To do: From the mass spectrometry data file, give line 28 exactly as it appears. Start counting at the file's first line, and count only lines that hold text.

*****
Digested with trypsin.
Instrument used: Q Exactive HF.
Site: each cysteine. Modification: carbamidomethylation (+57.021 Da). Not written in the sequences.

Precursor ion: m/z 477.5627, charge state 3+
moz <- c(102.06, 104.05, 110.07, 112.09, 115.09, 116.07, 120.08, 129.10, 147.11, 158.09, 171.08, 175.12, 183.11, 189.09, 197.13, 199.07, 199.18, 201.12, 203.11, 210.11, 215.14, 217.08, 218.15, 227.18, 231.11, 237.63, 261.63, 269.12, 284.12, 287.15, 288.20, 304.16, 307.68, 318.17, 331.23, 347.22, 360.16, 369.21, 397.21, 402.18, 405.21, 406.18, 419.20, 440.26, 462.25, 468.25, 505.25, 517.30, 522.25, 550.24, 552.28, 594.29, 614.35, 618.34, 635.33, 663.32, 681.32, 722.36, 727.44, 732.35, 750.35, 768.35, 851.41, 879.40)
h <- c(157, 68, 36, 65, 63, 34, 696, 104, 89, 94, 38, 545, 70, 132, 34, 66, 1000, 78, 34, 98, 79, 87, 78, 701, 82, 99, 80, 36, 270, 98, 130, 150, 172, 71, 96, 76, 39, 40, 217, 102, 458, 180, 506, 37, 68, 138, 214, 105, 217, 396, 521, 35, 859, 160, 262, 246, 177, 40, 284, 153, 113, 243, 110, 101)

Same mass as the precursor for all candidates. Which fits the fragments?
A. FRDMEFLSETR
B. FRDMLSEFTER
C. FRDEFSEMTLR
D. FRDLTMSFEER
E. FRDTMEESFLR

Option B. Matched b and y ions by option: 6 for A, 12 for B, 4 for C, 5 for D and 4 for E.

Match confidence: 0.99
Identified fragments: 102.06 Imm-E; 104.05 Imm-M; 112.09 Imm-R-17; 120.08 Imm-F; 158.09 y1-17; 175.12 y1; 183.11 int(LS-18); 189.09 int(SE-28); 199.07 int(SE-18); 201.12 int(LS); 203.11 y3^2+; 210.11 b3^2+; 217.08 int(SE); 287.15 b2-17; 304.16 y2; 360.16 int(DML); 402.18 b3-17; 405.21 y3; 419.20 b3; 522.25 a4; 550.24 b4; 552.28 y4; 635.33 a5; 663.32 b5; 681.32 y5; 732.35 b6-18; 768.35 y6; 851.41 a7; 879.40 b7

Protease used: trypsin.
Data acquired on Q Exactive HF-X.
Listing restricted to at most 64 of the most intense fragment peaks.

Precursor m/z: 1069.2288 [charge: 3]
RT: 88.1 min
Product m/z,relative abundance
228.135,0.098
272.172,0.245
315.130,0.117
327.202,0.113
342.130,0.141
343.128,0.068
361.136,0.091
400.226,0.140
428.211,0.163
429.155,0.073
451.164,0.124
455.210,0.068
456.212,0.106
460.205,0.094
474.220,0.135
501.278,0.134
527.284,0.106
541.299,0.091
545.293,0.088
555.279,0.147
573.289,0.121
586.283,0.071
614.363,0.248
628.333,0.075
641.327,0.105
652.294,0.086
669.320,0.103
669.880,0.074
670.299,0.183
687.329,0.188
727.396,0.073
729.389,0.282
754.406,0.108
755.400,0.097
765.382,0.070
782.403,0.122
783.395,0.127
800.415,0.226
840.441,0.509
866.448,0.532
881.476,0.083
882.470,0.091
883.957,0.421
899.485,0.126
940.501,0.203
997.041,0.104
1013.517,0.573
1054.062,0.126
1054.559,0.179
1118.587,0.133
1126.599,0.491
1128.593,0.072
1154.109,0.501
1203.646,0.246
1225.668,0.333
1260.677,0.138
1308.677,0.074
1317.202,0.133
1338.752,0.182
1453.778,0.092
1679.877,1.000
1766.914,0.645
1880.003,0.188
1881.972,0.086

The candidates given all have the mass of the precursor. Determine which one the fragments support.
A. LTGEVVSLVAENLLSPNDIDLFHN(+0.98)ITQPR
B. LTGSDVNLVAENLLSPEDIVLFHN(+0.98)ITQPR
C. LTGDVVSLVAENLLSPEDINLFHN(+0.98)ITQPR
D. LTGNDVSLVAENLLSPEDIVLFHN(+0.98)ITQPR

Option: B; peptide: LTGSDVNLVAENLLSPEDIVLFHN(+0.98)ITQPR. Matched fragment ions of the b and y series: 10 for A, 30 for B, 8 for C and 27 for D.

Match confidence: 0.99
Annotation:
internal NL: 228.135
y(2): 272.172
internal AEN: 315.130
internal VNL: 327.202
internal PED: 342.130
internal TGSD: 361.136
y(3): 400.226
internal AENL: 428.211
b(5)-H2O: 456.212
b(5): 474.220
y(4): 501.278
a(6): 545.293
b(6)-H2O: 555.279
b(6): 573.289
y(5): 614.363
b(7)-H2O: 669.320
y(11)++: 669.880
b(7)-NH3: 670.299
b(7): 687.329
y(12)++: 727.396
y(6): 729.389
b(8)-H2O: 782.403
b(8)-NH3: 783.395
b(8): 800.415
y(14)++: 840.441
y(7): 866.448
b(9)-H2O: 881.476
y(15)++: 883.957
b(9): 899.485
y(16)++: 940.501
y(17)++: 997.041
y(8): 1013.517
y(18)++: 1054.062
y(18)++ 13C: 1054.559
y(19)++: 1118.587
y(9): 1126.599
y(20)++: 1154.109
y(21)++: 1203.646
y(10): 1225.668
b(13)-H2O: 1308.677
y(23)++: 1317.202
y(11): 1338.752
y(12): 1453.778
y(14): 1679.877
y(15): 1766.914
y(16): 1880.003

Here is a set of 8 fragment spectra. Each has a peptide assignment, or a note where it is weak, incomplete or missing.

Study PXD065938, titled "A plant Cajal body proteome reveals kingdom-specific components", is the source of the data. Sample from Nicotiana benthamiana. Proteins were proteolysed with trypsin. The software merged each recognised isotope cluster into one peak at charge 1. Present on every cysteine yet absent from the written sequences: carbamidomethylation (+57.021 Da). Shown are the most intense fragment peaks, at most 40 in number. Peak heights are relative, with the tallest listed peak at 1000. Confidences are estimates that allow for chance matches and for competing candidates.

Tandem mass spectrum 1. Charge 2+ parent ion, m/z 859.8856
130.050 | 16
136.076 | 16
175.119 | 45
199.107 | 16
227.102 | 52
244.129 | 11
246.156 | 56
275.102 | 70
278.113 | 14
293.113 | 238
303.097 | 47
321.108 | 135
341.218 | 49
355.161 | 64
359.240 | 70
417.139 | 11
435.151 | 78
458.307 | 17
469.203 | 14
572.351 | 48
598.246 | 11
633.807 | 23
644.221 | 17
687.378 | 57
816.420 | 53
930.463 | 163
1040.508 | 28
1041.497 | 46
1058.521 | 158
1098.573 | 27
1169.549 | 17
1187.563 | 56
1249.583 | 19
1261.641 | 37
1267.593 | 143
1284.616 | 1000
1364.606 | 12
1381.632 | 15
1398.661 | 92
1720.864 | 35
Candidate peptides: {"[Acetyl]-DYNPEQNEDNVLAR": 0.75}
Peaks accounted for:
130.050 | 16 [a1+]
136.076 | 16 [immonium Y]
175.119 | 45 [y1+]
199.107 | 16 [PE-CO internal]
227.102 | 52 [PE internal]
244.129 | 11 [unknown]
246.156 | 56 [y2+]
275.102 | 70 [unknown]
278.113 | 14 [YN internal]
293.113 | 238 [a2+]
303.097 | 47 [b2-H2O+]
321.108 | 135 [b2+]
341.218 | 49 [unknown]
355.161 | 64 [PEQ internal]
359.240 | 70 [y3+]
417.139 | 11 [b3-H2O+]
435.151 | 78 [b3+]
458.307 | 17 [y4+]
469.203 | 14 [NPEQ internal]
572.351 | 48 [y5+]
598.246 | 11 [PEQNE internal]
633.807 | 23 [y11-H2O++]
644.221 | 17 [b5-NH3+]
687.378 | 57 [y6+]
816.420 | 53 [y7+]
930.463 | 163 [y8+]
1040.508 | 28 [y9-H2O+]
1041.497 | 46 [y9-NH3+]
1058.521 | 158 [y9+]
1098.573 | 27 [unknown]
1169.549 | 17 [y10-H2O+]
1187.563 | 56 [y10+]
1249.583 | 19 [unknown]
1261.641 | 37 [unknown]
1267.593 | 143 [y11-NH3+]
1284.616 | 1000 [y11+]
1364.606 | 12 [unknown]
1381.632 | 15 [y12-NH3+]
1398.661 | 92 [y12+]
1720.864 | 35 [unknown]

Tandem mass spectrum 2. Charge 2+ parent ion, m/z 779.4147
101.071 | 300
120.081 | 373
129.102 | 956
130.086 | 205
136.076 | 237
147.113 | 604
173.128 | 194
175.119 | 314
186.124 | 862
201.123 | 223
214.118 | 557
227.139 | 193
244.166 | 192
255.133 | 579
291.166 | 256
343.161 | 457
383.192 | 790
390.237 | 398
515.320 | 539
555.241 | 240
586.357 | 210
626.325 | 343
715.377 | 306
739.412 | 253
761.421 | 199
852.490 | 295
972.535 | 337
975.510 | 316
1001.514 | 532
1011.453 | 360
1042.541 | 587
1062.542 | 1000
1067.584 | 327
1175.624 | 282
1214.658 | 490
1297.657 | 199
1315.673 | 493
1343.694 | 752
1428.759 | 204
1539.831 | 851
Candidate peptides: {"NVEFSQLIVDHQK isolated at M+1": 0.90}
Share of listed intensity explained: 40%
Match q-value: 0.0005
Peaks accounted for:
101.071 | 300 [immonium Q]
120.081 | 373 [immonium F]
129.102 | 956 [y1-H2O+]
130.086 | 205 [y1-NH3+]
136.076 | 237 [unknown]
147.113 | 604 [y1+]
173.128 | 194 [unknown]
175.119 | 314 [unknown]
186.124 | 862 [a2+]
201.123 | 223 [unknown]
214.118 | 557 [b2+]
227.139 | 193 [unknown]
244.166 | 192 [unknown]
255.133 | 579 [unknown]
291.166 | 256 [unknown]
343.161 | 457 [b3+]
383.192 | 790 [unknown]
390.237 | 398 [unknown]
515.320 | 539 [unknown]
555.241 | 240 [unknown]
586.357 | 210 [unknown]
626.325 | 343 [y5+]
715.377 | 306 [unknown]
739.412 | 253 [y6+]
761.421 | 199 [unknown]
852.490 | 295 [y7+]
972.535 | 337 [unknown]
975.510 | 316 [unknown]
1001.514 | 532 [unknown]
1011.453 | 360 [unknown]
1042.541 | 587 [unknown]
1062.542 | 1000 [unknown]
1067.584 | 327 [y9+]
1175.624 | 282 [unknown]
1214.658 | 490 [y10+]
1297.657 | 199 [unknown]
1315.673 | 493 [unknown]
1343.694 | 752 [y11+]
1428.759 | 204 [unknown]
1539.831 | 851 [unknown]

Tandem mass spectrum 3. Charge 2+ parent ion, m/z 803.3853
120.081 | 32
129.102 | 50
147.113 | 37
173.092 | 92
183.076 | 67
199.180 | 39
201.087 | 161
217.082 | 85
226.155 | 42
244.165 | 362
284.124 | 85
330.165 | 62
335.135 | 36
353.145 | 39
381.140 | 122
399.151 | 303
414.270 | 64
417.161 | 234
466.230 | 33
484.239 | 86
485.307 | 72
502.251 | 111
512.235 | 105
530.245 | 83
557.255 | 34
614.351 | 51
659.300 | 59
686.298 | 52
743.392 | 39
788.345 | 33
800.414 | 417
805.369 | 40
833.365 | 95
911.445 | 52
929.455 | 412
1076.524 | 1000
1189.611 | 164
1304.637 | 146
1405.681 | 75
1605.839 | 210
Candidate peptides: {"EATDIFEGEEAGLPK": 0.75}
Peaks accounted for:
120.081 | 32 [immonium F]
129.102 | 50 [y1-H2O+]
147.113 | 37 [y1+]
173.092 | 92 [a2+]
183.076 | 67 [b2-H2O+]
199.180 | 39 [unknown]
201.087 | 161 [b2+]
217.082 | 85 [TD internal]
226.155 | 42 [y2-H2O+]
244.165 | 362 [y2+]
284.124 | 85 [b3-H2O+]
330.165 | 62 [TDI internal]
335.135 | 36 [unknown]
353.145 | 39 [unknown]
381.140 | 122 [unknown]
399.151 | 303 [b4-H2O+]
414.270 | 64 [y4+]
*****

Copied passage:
361.136,0.091